Natalie Geoffroy submitted 2017-07-19

We were still at the top of a mountain when one of my students fell. We had decided to explore Harney Peak on our day off from a service trip in Oglala, SD, where we had no cell phone service and the nearest hospital was over an hour drive away. As one of two leaders on this trip, I opted to hang at the back of the group, where a couple girls were struggling to keep up. Ashely had fallen three times already, and as a physical therapy student all I could think about was that she would be lucky to make it down in one piece with her weak hip abductors and poor balance. The fourth time she fell, she immediately cried out that she had hurt her leg. Honestly, I am not entirely sure what I did then, but no more than two minutes later, Ashely was sitting on a stump, her ankle expertly wrapped in an Ace bandage, two Tylenol in one hand, and a bag of snow serving as a homemade ice pack in her other.

This was the first time I had ever been involved in a crisis. I had little experience with acute injuries and was always afraid that when the time came, I would panic. Even after the experience of half carrying and half dragging Ashely down the mountain, that fear still exists. Luckily for Ashley, her emergency was only four torn ankle ligaments, and while that state of injury should not be belittled, it did not threaten her life. I know that as a future medical professional, I will at one point stumble into a potentially fatal medical emergency, and I will need to rely on my expertise to do whatever it is that needs to be done.

Because I have never practiced my knowledge of basic life support, I would be falsely advertising if I claimed to know the secret to a successful resuscitation. However, what I find most useful in high pressure situations—practical exams, job interviews, even piano recitals—is to tell myself three things. The first is not to panic. This seems obvious, but freezing or overreacting is so much easier than keeping a level head. Nothing good will happen if I chicken out; in the case of a medical emergency, I may cause the patient to panic, and that is not helpful. The second is that I know what to do and how to do it. Just that little boost in self-confidence is often enough to get a situation under control. The third is that I am in charge of the situation, no matter how out of hand it may feel. Knowing something and doing something are two different principles, especially should one find himself at the top of a mountain in the middle of nowhere without cell phone service with a student who can no longer walk.

When I know I am about to enter high pressure circumstances, I often pretend to be a professional. It sounds ridiculous, but it works. Before every practical exam, I tell myself over and over again that I am a Doctorate of Physical Therapy, even though that is not yet true, because (theoretically) someone with a doctorate must know what they are doing; ergo, I must know what I am doing. While practicing for such exams, I often find myself floundering, using clumsy language and forgetting important details; however, once in the exam, if I believe that I am actually a trained and licensed DPT, I can wield a goniometer as if it were simply an extension of my arm. We, as typical members of society, habitually trust authority figures, including medical professionals, without hesitation. If I can harness that trust in authority and turn it into self-confidence, then I will be able to handle any stressful situation.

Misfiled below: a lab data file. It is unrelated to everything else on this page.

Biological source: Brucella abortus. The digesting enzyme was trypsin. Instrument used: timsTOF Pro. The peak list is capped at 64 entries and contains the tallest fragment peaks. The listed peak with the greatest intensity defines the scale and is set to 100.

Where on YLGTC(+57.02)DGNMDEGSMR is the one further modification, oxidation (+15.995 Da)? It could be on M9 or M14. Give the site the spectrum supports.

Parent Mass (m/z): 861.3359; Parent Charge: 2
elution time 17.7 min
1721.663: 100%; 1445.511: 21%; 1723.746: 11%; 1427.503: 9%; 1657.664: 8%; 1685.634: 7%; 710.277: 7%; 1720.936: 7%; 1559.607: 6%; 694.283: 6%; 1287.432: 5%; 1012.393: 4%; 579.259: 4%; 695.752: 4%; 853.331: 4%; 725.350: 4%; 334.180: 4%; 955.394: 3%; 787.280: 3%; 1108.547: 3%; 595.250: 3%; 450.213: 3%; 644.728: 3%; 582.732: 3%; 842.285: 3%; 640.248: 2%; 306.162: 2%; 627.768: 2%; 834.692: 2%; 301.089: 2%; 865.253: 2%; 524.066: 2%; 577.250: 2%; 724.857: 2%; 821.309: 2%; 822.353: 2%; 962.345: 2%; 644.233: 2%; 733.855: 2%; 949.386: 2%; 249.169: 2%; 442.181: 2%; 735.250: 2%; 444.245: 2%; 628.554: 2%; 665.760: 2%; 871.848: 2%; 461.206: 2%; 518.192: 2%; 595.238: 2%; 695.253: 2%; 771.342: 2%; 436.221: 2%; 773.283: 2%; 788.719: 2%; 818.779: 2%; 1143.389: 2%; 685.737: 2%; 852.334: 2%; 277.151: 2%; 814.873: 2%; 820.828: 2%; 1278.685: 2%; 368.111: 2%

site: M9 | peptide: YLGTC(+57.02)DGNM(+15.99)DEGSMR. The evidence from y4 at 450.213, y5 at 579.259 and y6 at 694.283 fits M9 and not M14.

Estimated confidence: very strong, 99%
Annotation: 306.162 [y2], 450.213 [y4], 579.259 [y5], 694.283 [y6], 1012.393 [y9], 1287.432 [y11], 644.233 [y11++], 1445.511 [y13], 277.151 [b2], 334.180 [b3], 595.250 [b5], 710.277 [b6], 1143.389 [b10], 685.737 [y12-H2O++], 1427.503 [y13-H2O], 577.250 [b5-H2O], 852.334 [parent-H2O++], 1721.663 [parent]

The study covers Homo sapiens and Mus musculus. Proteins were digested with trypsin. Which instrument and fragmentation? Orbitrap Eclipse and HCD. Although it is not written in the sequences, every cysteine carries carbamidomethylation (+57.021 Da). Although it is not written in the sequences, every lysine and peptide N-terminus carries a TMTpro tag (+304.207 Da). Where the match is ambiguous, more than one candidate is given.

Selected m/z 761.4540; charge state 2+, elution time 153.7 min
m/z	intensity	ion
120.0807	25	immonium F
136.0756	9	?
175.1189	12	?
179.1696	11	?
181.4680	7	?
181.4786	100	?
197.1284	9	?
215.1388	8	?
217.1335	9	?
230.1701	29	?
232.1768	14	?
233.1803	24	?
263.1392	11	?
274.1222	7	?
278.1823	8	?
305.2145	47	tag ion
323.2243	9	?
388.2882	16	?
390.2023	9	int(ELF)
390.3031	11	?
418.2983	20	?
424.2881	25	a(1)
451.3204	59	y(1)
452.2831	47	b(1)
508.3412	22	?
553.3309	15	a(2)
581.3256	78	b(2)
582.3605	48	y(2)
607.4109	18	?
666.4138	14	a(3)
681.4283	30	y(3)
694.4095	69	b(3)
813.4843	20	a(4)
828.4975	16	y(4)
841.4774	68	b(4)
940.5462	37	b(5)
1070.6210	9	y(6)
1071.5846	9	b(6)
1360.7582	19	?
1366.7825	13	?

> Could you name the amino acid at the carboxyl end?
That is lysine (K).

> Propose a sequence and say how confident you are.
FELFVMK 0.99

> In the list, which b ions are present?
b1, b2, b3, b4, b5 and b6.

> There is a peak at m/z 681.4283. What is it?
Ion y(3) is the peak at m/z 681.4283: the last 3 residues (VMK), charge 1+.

At the top of that mountain, I was the only student with any medical training whatsoever. It did not matter that I knew next to nothing about ankle sprains; all that mattered was that I acted like a professional so that Ashley (and everyone else) would keep calm so we could get her home safely. Looking back, I have since learned exactly which ligaments Ashley would have torn, how to read her MRI, and which electrophysiological agents would be most appropriate for her treatment, but knowing all that would not actually change what I was able to do for her there. Over the next few days, my other group members joked that I was a “first aid ninja”; to me, I still felt like I had no idea what I was doing. But that’s exactly what so much of entry-level healthcare is—an act. We do our best to pretend that we know what we are doing until, one day, we find that somewhere along the way our façade of knowledge and confidence has morphed into authentic self-certainty.